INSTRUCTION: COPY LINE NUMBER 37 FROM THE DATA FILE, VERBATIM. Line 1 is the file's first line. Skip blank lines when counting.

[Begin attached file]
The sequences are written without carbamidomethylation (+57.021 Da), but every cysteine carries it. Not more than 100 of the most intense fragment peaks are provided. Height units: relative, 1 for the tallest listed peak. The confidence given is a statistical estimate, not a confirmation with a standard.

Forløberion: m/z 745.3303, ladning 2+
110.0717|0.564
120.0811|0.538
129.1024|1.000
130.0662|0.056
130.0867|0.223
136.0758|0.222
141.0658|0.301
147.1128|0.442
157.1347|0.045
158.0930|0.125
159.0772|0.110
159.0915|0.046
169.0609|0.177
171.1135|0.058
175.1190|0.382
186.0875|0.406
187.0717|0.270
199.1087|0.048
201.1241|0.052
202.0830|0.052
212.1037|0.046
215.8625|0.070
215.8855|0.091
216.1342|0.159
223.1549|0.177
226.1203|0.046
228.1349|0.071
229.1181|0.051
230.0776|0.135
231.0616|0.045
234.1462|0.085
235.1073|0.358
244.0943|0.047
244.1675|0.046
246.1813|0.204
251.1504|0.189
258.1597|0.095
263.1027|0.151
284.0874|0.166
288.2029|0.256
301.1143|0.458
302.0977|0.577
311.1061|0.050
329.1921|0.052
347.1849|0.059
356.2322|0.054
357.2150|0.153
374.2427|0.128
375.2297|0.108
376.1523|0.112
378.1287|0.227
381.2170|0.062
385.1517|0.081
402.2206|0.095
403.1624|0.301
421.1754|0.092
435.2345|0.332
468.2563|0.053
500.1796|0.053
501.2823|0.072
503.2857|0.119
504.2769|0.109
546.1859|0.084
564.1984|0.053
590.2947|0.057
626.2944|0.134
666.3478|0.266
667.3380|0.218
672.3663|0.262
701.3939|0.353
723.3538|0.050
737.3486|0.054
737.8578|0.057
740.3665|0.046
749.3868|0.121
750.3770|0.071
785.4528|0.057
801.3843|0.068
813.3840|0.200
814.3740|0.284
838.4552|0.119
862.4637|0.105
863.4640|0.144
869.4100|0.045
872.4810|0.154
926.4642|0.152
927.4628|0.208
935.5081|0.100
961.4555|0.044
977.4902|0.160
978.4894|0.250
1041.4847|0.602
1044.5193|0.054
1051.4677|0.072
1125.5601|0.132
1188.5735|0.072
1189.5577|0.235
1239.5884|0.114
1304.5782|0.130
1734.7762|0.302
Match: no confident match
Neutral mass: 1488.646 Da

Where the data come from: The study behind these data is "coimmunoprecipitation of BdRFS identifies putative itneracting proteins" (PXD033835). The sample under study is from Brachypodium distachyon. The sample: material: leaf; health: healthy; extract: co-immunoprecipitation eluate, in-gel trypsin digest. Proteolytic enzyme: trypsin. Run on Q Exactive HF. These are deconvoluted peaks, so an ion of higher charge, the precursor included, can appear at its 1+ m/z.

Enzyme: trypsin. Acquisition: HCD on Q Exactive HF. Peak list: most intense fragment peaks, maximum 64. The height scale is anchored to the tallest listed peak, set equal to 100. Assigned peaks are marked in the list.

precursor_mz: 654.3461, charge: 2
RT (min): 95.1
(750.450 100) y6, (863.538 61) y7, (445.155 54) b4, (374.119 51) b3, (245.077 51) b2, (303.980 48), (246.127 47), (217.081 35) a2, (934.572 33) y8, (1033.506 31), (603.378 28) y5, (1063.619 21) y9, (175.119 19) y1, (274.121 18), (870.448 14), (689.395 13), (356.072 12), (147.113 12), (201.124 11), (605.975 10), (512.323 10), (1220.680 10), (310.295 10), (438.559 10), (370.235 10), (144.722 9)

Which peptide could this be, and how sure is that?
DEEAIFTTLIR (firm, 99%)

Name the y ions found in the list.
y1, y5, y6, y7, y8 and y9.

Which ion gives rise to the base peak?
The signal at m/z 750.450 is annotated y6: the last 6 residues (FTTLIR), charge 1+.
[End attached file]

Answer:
246.1813|0.204